Today's poem is "The Last Crusade"
from From the Fire Hills

Southern Illinois University Press

Chad Davidson is an associate professor of English at the University of West Georgia (Carrollton). He has published two volumes of poetry with SIU Press—Consolation Miracle and The Last Predicta. In addition, he has co-authored two textbooks (with Gregory Fraser) on writing: Writing Poetry: Creative and Critical Approaches (Palgrave, 2009) and Analyze Anything: A Guide to Critical Reading and Writing (Continuum, 2012). His poems, reviews, translations, and essays have appeared in a number of journals, including AGNI, Boston Review, Chicago Review, Paris Review, Ploughshares, Prairie Schooner, Virginia Quarterly Review, and The Writer’s Chronicle.

Other poems by Chad Davidson in Verse Daily:
April 29, 2005:  "I Took by the Throat the Circumcised Dog" ""This is why we read: this same tragedy..."
November 25, 2003:  "Visitations From Architeuthis" "I feel their pulse in the deep..."
July 17, 2003:  "Two Crows" "Three crows / huddling between telephone wires..."

Books by Chad Davidson:

Other poems on the web by Chad Davidson:
"Soft Costs"
Six poems
Three poems
Two poems
Two poems
"The Match"

About From the Fire Hills:

"Italy is the origin of so much that we take for granted in our art, architecture, cuisine, literature, politics, religion, history, language. In From the Fire Hills—part pop-cultural Virgilian Guide Book, part twenty-first-century Grand Tour Baedeker—Davidson traverses this storied, incendiary terrain with what he has elsewhere called his signature ‘Bigfoot Poetics,’ as comfortable among the supper talk of cryptozoologists as it is among the pages of supermarket tabloids."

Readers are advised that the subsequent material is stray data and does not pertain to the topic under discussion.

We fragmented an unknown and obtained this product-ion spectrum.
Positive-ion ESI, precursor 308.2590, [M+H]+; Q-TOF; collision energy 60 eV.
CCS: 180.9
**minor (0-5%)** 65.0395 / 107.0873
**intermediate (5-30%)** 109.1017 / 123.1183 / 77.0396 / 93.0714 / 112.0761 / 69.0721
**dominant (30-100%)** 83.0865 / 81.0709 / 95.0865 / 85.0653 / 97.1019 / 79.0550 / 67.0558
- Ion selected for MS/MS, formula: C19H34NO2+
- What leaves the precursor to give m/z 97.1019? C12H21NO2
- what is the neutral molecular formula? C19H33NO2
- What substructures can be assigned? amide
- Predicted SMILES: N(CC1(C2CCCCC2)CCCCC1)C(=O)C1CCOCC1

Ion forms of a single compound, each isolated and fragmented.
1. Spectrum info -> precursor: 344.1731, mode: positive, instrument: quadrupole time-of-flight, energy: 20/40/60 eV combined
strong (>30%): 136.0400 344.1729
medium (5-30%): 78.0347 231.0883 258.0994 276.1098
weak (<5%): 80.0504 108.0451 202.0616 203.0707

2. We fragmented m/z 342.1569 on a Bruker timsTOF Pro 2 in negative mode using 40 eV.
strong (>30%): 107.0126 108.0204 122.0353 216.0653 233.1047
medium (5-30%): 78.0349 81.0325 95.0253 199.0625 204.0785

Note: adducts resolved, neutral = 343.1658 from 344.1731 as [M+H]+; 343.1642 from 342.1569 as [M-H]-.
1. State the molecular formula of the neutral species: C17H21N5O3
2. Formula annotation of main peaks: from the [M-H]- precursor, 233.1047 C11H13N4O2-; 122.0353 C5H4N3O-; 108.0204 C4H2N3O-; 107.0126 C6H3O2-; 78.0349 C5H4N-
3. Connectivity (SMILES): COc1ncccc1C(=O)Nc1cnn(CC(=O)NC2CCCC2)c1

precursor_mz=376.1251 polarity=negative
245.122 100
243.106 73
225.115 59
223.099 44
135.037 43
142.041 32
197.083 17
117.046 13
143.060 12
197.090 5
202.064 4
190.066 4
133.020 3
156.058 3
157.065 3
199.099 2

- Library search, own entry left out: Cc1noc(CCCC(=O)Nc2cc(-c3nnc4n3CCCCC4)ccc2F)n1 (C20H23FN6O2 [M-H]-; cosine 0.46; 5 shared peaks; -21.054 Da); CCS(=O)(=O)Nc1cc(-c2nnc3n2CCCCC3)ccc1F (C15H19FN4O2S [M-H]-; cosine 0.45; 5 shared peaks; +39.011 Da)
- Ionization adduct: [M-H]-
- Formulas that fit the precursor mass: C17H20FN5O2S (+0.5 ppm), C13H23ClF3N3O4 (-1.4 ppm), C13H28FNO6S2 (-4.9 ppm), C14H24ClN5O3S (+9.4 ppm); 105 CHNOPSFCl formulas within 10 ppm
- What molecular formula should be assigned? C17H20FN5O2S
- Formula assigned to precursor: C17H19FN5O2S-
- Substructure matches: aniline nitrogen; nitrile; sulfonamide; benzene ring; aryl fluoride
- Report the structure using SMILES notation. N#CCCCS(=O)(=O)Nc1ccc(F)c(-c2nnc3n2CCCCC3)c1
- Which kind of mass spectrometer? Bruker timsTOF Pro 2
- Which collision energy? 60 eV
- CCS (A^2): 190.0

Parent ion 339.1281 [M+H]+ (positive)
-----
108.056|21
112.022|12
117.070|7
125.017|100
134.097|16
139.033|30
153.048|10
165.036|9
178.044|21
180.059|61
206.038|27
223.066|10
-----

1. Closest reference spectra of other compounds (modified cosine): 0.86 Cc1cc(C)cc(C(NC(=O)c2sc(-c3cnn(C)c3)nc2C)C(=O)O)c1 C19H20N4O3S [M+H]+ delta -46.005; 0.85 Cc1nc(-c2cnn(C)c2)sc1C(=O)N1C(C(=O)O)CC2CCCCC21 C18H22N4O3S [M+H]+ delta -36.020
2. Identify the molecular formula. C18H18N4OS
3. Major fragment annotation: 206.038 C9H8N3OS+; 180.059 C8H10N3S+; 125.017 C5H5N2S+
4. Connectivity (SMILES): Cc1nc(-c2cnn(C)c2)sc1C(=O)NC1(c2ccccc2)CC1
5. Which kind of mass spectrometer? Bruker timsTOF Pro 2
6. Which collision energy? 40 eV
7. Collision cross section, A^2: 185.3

—Lisa Russ Spaar

"These lovely, complex poems are the notebooks of a cultural commuter, written during his journeys back and forth across the Gothic Lines that divide present from past, memory from experience, private from public. They are bravura performances, full of the nimbleness of mind and form that I have long admired in Davidson's work."
—Geoffrey Brock

"Davidson’s powerful From the Fire Hills is a love song to California and Italy, which is to say it’s a love song to history and language: ‘Even in Italy,/I watched too much TV, conversing not with people/but with language itself,’ Davidson wryly observes. From the Fire Hills is like the beautiful old churches in Italy: ‘Like damaged clocks/they possess and are possessed by history.’ And damage, beauty, and history sing in precise and heartbreaking harmony throughout the book."
—Andrew Hudgins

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